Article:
MacroScope

India share bulls running mainly on hope, well ahead of peers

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Indian stocks have rallied sharply over the last two months, soaring to record highs, although the bull run that began with expectations that Narendra Modi will become the country’s next Prime Minister may soon run out of road.

India’s top equity index, the BSE Sensex, was trading over 24,850 on Tuesday, having shot up over 10 percent since mid-April alone, when polling began, despite economic growth languishing below 5 percent, along with high inflation and interest rates.

With growth at just 4.7 percent, only a marginal improvement from the 10 year low plumbed in the previous financial year, the market could struggle in coming months, especially if the economic data continue to disappoint.

“It’s more about perception now,” said Neeraj Dewan, Director at Quantum Securities. “If you look at earnings, you would sell half the stocks.”

The rally undoubtedly started from anticipation that Modi would lead his Bharatiya Janata Party (BJP) to victory in the Indian general election, and possibly with a majority government.

The much-anticipated “capex” boom? It’s already happening, and stocks don’t care

It’s a familiar narrative: companies will finally start investing the trillions of dollars of cash they’re sitting on, unleashing a capital expenditure boom that will drive the global economy and lift stock markets this year.

The problem is, it looks like an increasingly flawed narrative.

For a start, capital expenditure, or “capex”, has already been rising for years. True, the Great Recession ensured it took three years to regain its 2007 peak. But the notion companies are just sitting idly on their mounting cash piles is misplaced. As Citi’s equity strategists point out:.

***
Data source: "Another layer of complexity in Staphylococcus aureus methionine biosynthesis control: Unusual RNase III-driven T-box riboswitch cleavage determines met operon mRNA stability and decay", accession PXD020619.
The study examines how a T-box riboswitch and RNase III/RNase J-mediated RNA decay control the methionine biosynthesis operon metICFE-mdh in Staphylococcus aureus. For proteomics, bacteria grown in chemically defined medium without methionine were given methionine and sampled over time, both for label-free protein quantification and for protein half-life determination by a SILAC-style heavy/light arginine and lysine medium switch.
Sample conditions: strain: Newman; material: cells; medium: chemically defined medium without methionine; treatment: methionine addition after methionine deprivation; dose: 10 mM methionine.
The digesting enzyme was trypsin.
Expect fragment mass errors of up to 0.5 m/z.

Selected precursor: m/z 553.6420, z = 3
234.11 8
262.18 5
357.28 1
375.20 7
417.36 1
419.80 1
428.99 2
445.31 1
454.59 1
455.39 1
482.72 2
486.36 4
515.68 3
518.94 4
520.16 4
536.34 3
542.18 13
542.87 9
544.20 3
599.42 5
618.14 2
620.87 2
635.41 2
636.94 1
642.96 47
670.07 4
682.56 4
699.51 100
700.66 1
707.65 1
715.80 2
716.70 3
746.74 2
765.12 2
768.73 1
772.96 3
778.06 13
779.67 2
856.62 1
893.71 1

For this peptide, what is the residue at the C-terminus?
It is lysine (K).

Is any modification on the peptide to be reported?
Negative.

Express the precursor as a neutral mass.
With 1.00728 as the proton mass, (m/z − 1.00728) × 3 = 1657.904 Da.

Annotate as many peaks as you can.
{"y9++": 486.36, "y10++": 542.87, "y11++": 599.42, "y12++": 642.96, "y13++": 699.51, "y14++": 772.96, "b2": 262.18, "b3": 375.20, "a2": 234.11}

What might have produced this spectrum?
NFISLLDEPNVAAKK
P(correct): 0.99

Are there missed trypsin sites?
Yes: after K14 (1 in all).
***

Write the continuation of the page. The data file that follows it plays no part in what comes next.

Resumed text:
“The death of global company capex has been much exaggerated.”

A new report from Citi shows that since 2010, global capex has risen 26% to $2.567 trillion. It’s never been higher:

from Global Investing:

Phew! Emerging from euro fog

Holding your breath for instant and comprehensive European Union policies solutions has never been terribly wise.  And, as the past three months of summit-ology around the euro sovereign debt crisis attests, you'd be just a little blue in the face waiting for the 'big bazooka'. And, no doubt, there will still be elements of this latest plan knocking around a year or more from now. Yet, the history of euro decision making also shows that Europe tends to deliver some sort of solution eventually and it typically has the firepower if not the automatic will to prevent systemic collapse.
And here's where most global investors stand following the "framework" euro stabilisation agreement reached late on Wednesday. It had the basic ingredients, even if the precise recipe still needs to be nailed down. The headline, box-ticking numbers -- a 50% Greek debt writedown, agreement to leverage the euro rescue fund to more than a trillion euros and provisions for bank recapitalisation of more than 100 billion euros -- were broadly what was called for, if not the "shock and awe" some demanded.  Financial markets, who had fretted about the "tail risk" of a dysfunctional euro zone meltdown by yearend, have breathed a sigh of relief and equity and risk markets rose on Thursday. European bank stocks gained almost 6%, world equity indices and euro climbed to their highest in almost two months in an audible "Phew!".

Credit Suisse economists gave a qualified but positive spin to the deal in a note to clients this morning:

It would be clearly premature to declare the euro crisis as fully resolved. Nevertheless, it is our impression that EU leaders have made significant progress on all fronts. This suggests that the rebound in risk assets that has been underway in recent days may well continue for some time.